Chicha Libre - Canibalismo (Barbes)

Every couple of years, a new obscure world music trend gets its 15 minutes in the sun, while a subgenre gets maybe five minutes at best. Colombian cumbia—a hypnotic Latin mid-tempo groove with reggae overtones—became a rage about three years ago, enabled in part by some excellent compilations by the Soundway and Vampi Soul labels. Shortly after came a compilation of Peruvian “chicha” music from the ’60s, which was a more psychedelic take on cumbia, orchestrated with surf guitars, Farfisa organs and vaguely Middle Eastern melodies. It could have remained a collectors’ footnote. Chicha Libre is still around to ensure it’s not.

Chicha Libre is a modern band from Brooklyn, whose membership comprises South American, French and native New York musicians. Their 2008 debut was incredibly faithful to the original recordings of the ’60s; Canibalismo is unmistakably a modern record, even though all the vintage sounds are still there. And though chicha is still the dominant influence, it’s not the only one. American pop, African funk and other Latin rhythms all are all filtered through the lens of chicha—as well as Wagnerian opera, as their unique take on Ride of the Valkyries proves. (May 17)

Download: “La Plata,” “The Ride of the Valkyries,” “Number 17”

Cold Specks - I Predict a Graceful Explosion (Arts and Crafts)

Cold Specks is the young singer/songwrier Al Spx (also not her real name) from the Toronto suburb of Etobicoke, and her debut album—only released this week—has been building buzz ever since she leaked the song “Winter Solstice” online. Listening to that track, there is much to love: Spx’s full-throated, soulful voice, with its deep gospel and blues influences, is put to work on a slow build of a song that’s stirring and spiritual.

Listening to the rest of the album, however, there is not as much to love. Spx’s amazing voice (reminiscent of another great Toronto singer, Kate Fenner) only goes so far: her songs don’t carry the weight her voice deserves, and her accompanying musicians are often plodding and unexpressive. Too often, her voice overpowers this material: like Aretha Franklin trying to make a sombre Leonard Cohen album.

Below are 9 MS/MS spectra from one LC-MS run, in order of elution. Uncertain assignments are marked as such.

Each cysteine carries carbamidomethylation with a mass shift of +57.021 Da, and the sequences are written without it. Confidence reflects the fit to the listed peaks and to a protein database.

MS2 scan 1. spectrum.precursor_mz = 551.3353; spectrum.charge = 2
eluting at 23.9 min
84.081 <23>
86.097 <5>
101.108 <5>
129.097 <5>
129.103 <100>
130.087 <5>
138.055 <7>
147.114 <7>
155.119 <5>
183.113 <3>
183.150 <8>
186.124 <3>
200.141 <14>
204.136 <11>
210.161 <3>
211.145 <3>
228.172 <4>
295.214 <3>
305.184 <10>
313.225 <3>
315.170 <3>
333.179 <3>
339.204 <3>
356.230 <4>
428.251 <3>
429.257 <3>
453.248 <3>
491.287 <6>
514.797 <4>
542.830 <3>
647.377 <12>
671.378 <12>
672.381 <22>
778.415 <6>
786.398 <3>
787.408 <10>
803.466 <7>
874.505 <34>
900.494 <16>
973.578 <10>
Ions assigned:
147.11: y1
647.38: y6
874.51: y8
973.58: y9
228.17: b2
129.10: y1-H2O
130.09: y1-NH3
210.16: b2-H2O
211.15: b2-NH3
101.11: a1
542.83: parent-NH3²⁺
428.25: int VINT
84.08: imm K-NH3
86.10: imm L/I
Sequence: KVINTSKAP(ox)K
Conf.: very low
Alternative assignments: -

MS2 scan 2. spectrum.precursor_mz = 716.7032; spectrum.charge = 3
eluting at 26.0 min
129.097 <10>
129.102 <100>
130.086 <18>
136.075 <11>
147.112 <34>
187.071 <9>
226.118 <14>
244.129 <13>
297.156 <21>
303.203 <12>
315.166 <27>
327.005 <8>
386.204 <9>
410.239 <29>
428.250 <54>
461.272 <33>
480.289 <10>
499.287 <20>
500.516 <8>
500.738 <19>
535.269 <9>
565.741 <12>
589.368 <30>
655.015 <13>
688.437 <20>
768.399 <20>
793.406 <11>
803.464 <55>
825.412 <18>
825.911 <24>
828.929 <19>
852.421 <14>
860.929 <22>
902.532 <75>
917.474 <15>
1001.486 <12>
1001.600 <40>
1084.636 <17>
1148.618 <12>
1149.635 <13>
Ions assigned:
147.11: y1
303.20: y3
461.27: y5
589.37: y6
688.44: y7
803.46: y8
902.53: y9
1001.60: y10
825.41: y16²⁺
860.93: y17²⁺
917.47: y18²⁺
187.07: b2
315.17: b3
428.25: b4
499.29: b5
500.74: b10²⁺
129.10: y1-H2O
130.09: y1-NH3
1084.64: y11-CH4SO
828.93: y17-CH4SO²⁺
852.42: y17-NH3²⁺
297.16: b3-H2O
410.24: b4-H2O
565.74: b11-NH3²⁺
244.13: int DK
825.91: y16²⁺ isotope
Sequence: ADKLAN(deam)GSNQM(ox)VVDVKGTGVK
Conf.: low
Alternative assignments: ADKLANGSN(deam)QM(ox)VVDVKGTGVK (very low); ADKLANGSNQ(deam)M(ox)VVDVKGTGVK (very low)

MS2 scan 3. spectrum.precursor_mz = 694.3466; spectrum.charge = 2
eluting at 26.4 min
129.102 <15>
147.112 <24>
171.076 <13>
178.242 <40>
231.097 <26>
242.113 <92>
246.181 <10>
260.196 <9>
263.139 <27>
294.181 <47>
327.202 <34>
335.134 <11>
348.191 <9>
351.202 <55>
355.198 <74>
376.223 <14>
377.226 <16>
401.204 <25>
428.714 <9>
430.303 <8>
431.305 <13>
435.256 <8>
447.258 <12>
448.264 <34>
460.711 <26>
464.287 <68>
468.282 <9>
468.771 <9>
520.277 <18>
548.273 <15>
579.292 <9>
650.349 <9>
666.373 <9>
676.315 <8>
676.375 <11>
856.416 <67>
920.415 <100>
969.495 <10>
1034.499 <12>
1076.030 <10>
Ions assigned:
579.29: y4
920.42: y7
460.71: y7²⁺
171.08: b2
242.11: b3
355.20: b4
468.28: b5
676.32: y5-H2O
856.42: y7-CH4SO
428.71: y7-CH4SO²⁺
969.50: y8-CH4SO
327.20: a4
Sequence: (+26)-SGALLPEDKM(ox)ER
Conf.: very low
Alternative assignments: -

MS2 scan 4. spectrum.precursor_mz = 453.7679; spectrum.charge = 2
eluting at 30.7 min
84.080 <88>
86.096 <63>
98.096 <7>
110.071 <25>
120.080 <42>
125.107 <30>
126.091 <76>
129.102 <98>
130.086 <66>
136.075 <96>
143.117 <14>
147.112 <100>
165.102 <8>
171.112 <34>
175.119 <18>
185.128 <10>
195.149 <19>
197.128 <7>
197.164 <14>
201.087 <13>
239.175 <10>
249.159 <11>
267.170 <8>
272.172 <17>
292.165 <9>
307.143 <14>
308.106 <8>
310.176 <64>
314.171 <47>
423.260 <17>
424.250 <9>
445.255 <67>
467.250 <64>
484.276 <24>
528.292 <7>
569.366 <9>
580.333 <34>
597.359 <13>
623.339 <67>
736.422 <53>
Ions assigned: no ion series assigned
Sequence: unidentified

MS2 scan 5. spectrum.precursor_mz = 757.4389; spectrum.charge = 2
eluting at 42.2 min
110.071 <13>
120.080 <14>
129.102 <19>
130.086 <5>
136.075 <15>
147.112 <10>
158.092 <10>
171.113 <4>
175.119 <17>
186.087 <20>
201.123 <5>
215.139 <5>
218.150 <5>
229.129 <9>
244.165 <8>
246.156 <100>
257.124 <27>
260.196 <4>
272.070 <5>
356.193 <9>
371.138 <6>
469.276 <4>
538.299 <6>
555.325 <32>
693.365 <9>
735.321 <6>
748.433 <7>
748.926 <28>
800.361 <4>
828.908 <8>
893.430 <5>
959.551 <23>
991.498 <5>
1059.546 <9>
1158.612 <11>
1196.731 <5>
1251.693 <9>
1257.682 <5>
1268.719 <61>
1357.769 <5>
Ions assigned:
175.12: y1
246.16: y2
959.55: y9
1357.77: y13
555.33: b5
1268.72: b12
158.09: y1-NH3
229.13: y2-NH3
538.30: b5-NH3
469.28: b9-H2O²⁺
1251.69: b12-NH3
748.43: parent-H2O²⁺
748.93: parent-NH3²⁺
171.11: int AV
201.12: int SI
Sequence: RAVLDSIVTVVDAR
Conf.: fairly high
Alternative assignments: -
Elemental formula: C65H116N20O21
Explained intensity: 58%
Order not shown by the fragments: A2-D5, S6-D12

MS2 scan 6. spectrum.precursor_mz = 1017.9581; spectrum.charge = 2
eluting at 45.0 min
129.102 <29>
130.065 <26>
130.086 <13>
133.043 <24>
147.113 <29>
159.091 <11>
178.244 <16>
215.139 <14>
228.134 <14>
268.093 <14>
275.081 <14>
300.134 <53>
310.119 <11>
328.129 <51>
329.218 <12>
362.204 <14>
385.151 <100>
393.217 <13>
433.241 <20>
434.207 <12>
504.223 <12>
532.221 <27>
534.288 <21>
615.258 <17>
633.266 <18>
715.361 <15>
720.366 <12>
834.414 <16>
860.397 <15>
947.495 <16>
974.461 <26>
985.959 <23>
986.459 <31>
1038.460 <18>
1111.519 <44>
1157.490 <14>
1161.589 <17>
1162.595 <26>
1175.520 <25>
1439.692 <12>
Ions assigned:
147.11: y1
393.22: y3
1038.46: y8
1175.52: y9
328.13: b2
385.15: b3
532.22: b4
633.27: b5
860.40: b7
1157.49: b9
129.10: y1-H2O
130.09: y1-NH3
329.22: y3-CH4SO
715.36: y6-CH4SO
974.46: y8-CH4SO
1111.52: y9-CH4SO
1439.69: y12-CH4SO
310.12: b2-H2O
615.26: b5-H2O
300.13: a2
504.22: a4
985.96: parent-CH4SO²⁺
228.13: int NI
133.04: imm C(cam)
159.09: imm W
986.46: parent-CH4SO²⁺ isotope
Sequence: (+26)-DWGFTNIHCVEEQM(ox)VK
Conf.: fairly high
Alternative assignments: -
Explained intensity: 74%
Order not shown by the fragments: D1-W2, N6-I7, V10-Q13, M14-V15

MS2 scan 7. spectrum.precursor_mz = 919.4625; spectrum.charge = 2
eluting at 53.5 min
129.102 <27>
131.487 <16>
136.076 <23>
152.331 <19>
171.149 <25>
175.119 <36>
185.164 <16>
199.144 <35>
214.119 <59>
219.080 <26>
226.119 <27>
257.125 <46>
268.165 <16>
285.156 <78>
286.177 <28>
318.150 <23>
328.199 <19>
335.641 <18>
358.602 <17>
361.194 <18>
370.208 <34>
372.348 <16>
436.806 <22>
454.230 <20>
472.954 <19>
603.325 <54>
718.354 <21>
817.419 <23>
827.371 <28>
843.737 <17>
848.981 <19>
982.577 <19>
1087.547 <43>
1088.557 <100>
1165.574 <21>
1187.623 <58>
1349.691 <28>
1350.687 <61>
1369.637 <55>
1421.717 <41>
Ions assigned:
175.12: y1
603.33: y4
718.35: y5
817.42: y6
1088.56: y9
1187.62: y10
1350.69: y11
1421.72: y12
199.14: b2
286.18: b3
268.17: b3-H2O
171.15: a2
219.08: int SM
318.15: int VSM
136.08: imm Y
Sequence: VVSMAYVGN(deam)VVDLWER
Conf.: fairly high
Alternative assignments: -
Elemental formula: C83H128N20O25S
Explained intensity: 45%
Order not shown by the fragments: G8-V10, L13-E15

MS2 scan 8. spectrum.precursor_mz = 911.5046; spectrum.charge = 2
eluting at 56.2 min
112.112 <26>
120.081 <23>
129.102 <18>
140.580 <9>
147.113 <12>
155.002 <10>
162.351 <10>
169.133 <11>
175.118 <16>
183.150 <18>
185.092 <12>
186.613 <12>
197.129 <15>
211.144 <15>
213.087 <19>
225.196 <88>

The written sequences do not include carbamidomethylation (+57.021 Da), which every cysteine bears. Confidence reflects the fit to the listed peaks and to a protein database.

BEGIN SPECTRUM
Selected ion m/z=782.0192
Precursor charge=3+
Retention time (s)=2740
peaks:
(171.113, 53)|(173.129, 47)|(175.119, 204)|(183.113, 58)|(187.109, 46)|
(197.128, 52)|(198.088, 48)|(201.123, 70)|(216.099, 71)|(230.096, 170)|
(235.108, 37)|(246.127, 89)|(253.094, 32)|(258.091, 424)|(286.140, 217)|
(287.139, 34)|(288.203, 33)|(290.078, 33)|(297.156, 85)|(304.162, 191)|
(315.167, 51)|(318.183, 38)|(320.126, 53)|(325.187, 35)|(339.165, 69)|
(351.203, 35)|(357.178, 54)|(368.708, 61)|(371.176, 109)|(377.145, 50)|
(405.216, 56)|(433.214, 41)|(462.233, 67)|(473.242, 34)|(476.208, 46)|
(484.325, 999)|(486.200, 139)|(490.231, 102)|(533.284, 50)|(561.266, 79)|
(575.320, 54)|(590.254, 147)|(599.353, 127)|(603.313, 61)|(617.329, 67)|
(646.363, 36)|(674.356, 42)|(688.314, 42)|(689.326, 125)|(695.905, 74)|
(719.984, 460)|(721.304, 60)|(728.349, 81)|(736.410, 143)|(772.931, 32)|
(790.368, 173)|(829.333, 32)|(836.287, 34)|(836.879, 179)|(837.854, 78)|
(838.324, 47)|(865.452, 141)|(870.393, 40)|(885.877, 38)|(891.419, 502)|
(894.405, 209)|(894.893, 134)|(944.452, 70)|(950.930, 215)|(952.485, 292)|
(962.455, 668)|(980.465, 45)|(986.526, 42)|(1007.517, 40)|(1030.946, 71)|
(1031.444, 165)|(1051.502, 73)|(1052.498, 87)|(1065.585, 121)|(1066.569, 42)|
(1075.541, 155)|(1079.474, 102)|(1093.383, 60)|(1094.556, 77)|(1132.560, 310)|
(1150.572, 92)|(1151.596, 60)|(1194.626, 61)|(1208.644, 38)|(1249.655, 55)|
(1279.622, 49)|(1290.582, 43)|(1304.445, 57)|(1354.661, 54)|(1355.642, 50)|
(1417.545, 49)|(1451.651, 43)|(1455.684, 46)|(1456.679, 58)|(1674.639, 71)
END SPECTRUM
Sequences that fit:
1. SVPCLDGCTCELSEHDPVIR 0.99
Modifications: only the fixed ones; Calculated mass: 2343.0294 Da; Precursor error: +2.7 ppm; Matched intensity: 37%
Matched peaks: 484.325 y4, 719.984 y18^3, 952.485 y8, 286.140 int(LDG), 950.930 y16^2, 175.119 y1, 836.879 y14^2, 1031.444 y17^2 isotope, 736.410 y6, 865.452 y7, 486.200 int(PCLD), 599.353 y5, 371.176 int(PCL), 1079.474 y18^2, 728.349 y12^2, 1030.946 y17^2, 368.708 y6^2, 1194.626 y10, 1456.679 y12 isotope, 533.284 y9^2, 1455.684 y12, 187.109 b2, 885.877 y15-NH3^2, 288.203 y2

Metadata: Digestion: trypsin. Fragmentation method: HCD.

The graceful explosion promised by the album title sounds like it’s still a bit off in the future. (May 24)

Download: “Winter Solstice,” “Blank Maps,” “Hector”

Rose Cousins – We Have Made a Spark (Outside)

“You can’t keep the darkness out,” sings Rose Cousins, on the lead-off track here. Accepting this truth, the rootsy Haligonian singer/songwriter doesn’t even try to turn on many lights for the rest of her third album, which sounds like all of Kathleen Edwards’ and Neko Case’s saddest songs strung together. Is that a bad thing? Not necessarily, once you hear a heartbreaker like “The Shell,” or the way Cousins can command your complete attention with just her voice and sparse piano chords on a track like “One Way.” Cousins is a powerful though subtle singer; her songs don’t always match her haunting presence—much of this album can drag—but when all the elements align, the results are stunning. (May 3)

Download: “The Darkness,” “The Shell,” “Go First”

Demetra – Lone Migration (Head in the Sand)

Winnipeg singer/songwriter Demetra Penner is a filmmaker, painter, yoga instructor and world traveller whose official bio describes her as “an ice princess wooing you with songs about polar explorations and the perils of love born from tundra.” Naturally, her music, which recalls Jane Siberry at her best, is a bit precious. It’s also beautiful: Penner’s pure alto voice is a stunning instrument, and her chosen collaborators sound like they have plenty of experience scoring experimental films, making this more of an art rock record than the work of yet another plaintive piano balladeer. And yes, an Inuit throat singer shows up at one point. This is music inspired by Arctic travels, and Penner has made an evocative album capable of transporting the listener there themselves. (May 3)

Download: “Emergency Exit,” “Maiden of Ice,” “Lone Migration”

Dva – Hu (Indies Scope)

When reading ESL websites about European bands, the translations can often be unintentionally hilarious. But then there are the ones that you suspect are just as unusual in their native language. In the words of Czech duo Dva—or at least, a translation thereof—their previous album, 2008’s Fonok, was conceived as “folklore of non-existing nations,” and this new one is “pop for non-existing radios.” The album title, Hu, could be short for Hungary, could refer to the common Asian surname, could be the ancient Egyptian word for god—or, Hu could be a word in Dva’s own language that “means the first syllable pronounced by a human being as well as the sound of monkeys and owls.” Got that?